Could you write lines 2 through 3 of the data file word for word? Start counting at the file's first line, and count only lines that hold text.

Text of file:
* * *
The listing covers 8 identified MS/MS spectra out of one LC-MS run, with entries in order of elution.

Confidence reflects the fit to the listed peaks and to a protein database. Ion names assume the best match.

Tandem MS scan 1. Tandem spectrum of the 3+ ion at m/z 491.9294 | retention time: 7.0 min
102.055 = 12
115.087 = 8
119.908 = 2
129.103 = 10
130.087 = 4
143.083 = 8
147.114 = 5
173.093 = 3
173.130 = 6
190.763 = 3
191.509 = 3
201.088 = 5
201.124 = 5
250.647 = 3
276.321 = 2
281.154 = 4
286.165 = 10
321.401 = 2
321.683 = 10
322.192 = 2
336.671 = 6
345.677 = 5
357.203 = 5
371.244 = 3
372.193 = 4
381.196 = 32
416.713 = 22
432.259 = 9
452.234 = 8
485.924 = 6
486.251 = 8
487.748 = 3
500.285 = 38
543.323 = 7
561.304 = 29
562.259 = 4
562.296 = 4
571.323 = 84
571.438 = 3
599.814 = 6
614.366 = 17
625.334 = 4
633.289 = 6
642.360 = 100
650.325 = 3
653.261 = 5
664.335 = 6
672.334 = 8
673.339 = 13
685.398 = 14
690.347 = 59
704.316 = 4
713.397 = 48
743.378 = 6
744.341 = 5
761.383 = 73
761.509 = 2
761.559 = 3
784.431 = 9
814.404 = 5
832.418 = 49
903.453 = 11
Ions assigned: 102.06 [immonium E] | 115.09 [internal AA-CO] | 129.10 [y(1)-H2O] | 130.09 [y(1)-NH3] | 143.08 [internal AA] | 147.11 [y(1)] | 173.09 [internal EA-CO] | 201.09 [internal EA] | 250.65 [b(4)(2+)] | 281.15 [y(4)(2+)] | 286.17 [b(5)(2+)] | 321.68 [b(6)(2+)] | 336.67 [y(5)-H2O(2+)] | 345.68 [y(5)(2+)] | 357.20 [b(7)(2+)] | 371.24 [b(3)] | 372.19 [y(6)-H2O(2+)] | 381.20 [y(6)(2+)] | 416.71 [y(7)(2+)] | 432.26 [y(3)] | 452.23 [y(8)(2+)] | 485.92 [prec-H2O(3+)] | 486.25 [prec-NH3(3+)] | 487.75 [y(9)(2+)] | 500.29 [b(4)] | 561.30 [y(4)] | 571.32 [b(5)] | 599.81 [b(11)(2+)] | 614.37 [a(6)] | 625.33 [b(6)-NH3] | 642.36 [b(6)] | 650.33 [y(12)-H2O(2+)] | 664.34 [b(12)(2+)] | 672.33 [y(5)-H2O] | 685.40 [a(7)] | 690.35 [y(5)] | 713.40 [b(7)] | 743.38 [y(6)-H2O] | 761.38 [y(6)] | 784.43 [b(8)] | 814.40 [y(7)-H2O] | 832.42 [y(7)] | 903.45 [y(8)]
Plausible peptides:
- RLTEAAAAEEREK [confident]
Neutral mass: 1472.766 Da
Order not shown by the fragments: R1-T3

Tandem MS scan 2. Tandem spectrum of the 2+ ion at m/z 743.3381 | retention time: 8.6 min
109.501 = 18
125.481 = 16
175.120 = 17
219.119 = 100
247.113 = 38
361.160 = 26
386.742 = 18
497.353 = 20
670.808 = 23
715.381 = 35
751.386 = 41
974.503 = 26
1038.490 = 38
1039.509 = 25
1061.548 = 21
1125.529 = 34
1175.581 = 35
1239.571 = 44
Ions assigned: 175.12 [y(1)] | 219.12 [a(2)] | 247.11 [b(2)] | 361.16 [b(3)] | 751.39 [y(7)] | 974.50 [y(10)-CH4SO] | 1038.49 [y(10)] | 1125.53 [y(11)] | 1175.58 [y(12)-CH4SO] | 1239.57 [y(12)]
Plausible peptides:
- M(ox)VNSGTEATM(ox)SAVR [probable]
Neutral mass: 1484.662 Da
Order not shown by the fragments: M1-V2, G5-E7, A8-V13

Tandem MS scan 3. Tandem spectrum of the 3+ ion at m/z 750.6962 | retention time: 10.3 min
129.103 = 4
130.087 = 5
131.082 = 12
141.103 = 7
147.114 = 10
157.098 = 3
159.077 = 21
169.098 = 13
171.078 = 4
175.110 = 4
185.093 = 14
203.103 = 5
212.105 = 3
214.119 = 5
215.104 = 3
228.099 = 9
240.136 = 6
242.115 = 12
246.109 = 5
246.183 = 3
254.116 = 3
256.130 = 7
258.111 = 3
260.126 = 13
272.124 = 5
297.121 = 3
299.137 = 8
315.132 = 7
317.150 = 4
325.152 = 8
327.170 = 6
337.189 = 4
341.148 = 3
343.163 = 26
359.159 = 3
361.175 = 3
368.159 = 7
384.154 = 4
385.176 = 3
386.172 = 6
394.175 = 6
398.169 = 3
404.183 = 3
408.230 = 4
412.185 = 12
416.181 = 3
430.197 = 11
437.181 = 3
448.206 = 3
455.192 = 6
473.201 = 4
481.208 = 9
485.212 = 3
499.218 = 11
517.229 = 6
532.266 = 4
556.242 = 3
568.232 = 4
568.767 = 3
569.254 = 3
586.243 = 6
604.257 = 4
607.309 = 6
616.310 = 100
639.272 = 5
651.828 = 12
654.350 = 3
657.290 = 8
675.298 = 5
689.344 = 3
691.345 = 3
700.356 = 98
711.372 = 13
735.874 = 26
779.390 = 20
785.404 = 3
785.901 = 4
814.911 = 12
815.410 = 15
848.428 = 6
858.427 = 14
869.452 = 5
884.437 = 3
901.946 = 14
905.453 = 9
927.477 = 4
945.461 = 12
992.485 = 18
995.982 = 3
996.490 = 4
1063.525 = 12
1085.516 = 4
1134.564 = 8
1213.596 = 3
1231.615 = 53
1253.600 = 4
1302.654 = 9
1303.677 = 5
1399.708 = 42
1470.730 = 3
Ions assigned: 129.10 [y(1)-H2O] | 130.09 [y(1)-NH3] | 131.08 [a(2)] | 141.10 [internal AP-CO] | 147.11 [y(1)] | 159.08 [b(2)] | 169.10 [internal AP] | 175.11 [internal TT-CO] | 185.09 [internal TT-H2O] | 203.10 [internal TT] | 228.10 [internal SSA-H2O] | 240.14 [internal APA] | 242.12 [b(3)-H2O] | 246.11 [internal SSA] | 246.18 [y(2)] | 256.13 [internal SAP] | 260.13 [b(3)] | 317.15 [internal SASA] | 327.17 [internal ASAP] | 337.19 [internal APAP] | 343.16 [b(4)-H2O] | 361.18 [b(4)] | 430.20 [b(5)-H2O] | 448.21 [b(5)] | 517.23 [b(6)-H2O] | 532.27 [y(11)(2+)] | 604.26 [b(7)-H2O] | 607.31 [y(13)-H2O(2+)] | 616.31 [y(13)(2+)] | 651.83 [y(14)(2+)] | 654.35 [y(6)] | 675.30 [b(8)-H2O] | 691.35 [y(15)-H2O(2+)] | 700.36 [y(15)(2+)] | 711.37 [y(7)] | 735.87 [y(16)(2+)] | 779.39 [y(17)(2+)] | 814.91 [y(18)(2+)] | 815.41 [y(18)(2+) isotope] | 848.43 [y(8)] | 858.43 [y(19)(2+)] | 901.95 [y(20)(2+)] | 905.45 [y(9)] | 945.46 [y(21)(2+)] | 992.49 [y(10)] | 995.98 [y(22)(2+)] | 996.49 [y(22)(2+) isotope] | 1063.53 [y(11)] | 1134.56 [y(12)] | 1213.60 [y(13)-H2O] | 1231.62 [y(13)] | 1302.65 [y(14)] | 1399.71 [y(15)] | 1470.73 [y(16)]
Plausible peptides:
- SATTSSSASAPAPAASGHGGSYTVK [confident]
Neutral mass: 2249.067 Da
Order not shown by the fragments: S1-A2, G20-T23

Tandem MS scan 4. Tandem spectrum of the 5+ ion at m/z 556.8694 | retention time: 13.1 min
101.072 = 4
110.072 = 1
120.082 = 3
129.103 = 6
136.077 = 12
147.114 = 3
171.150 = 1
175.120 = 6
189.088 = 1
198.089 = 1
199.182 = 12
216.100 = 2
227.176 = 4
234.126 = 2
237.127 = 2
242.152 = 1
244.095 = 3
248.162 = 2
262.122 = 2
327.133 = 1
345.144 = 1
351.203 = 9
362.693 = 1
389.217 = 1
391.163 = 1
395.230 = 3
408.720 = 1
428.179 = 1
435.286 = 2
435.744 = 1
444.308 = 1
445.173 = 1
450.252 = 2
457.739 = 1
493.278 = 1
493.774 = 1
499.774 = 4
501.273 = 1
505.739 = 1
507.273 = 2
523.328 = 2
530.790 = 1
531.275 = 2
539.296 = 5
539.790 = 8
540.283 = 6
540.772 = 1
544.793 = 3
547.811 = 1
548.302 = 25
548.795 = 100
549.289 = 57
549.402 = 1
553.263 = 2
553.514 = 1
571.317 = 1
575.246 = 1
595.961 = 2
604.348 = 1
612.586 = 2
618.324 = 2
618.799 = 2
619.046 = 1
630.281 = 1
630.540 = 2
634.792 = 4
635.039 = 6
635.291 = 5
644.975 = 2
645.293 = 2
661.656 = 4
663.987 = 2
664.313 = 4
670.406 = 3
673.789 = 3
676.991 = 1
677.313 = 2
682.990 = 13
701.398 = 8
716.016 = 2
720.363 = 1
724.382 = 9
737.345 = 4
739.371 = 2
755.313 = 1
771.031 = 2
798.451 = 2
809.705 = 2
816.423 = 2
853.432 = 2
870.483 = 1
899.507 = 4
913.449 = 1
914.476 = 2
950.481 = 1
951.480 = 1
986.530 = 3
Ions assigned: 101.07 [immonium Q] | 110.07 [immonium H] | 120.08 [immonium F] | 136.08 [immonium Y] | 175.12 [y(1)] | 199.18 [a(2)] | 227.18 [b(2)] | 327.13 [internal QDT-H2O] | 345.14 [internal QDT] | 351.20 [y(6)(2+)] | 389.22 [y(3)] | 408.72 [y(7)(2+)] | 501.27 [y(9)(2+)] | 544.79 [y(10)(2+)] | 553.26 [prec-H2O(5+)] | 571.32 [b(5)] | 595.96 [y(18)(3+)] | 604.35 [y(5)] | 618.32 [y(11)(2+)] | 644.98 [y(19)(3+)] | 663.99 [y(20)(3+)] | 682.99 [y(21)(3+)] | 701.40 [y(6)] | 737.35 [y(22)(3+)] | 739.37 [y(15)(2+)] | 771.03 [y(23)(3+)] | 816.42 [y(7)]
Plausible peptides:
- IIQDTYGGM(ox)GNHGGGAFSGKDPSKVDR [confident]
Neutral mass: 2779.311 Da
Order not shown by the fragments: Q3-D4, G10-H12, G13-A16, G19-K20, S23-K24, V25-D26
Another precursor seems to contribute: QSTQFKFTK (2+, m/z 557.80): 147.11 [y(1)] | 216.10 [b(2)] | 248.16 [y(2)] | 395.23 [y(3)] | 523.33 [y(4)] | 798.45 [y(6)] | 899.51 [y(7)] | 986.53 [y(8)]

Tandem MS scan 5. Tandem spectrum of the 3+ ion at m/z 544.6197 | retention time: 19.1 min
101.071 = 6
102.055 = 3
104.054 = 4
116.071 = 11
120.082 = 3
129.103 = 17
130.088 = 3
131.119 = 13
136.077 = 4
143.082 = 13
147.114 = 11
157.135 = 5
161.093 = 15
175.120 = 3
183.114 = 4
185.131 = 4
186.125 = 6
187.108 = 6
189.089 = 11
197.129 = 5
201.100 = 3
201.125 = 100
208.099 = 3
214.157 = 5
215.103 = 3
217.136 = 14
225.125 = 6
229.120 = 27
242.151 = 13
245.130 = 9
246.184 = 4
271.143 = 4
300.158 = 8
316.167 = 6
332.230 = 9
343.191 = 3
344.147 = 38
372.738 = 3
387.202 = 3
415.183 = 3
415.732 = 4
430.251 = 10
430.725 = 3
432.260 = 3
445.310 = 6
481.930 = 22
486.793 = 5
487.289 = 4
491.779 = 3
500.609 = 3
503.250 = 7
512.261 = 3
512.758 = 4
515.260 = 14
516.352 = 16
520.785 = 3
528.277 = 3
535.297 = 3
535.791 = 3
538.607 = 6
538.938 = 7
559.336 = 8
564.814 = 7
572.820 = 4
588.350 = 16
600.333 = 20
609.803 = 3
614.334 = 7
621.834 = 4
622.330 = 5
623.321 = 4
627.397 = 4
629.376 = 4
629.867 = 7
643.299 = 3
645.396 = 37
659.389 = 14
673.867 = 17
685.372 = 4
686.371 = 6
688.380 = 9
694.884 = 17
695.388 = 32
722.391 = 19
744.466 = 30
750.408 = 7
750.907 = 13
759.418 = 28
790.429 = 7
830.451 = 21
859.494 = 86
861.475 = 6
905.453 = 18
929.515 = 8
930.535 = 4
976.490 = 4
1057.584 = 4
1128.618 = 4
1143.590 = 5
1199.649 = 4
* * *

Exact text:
Confidence reflects the fit to the listed peaks and to a protein database. Ion names assume the best match.

Tandem MS scan 1. Tandem spectrum of the 3+ ion at m/z 491.9294 | retention time: 7.0 min